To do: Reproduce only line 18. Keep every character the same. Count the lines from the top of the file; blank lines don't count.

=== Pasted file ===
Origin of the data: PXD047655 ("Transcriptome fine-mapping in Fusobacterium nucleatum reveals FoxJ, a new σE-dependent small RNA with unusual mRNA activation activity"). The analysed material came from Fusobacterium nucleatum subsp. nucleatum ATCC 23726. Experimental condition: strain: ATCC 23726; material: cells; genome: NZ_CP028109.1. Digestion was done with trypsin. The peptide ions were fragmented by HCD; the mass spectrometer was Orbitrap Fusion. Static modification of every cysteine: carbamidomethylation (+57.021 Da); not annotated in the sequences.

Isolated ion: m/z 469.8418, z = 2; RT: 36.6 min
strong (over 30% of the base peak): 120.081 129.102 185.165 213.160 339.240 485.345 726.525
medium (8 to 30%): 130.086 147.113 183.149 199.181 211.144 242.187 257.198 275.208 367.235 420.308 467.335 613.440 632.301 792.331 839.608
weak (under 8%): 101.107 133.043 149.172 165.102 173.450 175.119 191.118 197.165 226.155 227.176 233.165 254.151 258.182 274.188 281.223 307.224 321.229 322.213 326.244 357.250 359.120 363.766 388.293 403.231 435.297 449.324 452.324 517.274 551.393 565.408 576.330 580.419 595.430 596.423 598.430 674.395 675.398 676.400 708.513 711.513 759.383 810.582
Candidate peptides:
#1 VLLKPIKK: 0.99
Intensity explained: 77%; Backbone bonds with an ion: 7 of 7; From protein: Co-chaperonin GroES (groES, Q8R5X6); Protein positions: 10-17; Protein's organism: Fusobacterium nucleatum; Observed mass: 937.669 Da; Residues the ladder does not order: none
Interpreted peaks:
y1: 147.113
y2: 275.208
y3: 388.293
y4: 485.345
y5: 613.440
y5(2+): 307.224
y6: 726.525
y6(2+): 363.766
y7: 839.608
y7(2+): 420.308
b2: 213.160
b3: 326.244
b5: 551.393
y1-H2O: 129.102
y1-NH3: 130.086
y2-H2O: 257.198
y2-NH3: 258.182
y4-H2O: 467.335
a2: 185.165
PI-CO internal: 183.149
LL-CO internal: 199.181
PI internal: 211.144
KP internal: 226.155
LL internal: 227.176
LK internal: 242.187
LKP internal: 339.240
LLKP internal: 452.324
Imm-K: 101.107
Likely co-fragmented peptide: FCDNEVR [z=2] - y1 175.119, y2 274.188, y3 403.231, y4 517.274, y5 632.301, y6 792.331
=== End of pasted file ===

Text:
y7: 839.608